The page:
Suspected pirate flees Kiribati Authorities

Feature story - 5 October, 2006
At around 3pm yesterday afternoon the team on the bridge of the Esperanza spotted a vessel on the horizon. By 4pm we could see it was a Korean longliner, the Dong Won 117. There are two fisheries enforcement officials from the Pacific Island of Kiribati onboard with us, and we went out with them to check out the boat. Richella King, our web editor on board the Esperanza, reports on what happened next and the shady world of Dong Won Industries.

Campaigner Lagi Toribau and Kiribati Law Enforcement Officer Taremon Korere in discussion with Captain Park Si-Joeng of the suspect Korean longliner 'Dong Won 117'.

Although the Dong Won 117 is licensed to fish in Kiribati waters theDong Won fleet is notorious for operating on the wrong side of the law.Dong Won ships have been sighted acting illegally throughout theEastern Pacific numerous times. We thought the ship was worth a routineinspection.

The Dong Won 117 lived up to it's reputation on at least four counts.  First, in what is becoming characteristic of legal ships in the Pacific,the Dong Wong 117 has been reporting intermittently through it's VesselMonitoring System (VMS).  The system allows the Foreign FisheriesAssociation (FFA) and individual countries to monitor fishing ships inthe Pacific region.  The FFA told the Dong Won 117's owners theirsystem was faulty, only last week.  Because of this she shouldhave headed straight to the nearest port to get it fixed, and phoned toreport her position every day until she got there.  The Dong Won117 failed to do this, so there is no record of where she has been.

Secondly,her last recorded port of call was Busan, Korea, 13 months ago. Typically Longliners can stay at sea for between 3 to 4 weeks beforethey need to resupply.  Informal chat between our crew and theirsshowed they had not been in port for a very long time - the first andmost pressing bit of information needed was about who won the World Cup!

Inorder to stay out at sea, the longliner must have been resupplied by a'bunker' ship.  Bunkering is only legal if the supply ship islicensed and each transaction documented.  Needless to say theDong Won 117 hardly had any documents; the ones it did showed it tohave bunkered with another boat with dodgy reporting.

Even moresuspicious than sporadic reporting and patchy paperwork was the lack offish.  If a longliner of Dong Won's size had been fishing for 13consecutive months it should have run out of hold space some timeago.  Instead her 300 ton hold was barely more than halffull.  This suggests she was transhipping - offloading catch atsea, a mostly illegal practice which fishing boats use to avoidofficial monitoring or scrutiny of their hauls.  Because it is soeasy for ships to launder their catches this way, we are calling for aglobal ban on transhippping anywhere other than in port.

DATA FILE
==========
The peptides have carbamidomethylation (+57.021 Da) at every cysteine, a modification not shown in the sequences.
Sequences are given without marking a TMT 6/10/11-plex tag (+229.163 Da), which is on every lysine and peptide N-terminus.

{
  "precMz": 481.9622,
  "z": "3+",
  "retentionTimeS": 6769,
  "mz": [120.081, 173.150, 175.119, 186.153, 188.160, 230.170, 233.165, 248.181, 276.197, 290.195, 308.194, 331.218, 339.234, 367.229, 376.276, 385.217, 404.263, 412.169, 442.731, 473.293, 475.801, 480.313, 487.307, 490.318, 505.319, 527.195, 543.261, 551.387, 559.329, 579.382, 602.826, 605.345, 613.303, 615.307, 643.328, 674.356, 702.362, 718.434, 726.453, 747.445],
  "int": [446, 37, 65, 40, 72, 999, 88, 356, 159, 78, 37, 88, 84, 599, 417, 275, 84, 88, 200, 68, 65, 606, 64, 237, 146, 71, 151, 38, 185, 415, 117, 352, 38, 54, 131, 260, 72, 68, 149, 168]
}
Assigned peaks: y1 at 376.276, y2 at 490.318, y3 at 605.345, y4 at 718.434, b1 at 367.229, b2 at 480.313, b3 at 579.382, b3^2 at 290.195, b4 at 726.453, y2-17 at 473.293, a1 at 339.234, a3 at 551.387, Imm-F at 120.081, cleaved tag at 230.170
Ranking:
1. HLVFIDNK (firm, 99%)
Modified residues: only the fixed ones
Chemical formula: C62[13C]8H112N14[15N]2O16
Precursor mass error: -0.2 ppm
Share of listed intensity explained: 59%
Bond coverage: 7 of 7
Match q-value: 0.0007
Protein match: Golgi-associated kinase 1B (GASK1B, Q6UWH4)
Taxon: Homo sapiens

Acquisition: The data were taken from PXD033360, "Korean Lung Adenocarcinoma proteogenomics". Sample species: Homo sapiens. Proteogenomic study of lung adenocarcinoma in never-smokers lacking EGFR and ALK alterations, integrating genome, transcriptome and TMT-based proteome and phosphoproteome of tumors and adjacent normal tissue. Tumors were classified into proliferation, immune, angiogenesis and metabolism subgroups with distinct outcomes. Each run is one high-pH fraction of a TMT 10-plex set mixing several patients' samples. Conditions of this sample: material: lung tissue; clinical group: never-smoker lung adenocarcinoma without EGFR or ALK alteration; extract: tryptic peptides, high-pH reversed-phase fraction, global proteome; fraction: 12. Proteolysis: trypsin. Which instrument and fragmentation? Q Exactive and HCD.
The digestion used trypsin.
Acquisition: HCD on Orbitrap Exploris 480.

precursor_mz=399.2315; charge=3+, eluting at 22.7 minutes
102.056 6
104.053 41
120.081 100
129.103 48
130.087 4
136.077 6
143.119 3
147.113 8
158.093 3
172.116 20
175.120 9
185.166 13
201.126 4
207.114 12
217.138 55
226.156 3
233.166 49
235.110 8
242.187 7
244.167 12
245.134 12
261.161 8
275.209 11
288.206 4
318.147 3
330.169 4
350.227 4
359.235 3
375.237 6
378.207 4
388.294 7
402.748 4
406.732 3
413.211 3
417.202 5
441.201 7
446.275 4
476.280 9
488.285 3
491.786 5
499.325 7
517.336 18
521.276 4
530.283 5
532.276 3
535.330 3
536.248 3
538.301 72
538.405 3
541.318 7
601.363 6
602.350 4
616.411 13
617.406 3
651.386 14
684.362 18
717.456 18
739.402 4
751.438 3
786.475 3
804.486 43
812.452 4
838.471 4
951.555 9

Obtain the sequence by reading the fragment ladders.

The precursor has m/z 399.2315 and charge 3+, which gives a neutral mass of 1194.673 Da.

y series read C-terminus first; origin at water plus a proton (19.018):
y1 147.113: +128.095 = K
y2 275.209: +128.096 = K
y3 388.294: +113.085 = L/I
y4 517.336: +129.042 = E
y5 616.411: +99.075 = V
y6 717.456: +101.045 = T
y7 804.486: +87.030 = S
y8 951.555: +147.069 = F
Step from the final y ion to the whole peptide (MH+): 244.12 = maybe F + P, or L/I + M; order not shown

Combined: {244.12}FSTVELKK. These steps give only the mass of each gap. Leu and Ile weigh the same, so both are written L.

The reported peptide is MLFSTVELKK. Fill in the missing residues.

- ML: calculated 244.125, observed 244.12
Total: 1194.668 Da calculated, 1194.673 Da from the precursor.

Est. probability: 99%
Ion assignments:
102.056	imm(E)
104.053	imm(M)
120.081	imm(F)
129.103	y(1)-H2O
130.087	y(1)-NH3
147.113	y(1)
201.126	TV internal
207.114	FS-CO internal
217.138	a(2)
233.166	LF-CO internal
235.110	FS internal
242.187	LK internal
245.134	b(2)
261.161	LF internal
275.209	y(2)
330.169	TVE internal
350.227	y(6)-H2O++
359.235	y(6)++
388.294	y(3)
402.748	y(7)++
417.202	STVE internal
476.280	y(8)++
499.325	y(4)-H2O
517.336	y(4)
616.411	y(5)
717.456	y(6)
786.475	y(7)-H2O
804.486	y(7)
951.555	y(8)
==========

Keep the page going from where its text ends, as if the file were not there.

Afterthe inspection we stayed with the Dong Won 117 through the night,waiting for the Kiribati marine authorities' patrol boat toarrive.  Early in the morning the Dong Won 117 hauled in her linesand made a break for the high seas.  Orders to stop were ignoredand she steamed off at high seas, very suspicious behaviour.

TheDong Won 117 is owned by a large Korean corporation, Dong WonIndustries.  In addition to owning a fishing fleet Dong Won owns distribution and logistics companies. Dong Won's stock price islisted as a healthy US$54.  Kirbati, in contrast, is a nationwhose gross domestic product per person is a mere US$800.  DongWon has large ships, while Kirabati authorities have only one boat topatrol their 3 million square miles of water.

One of the problems stems from the fact that Korea as a country ispaying pathetic license fees.  In 2004 Korea paid Kiribati US$3.1million for 135 longliners to fish in Kiribati. That amounts to aboutUS$23,000 per vessel, the equivalent of about 23 tons of skipjacktuna.  In the case of longliners they are after tuna with a muchhigher value, so the amount of tuna they have to catch to earn backtheir license fee is really a lot smaller.  For Kiribati it is ofcourse a lot of money, but for Korea and her businesses it is a veryfavourable investment.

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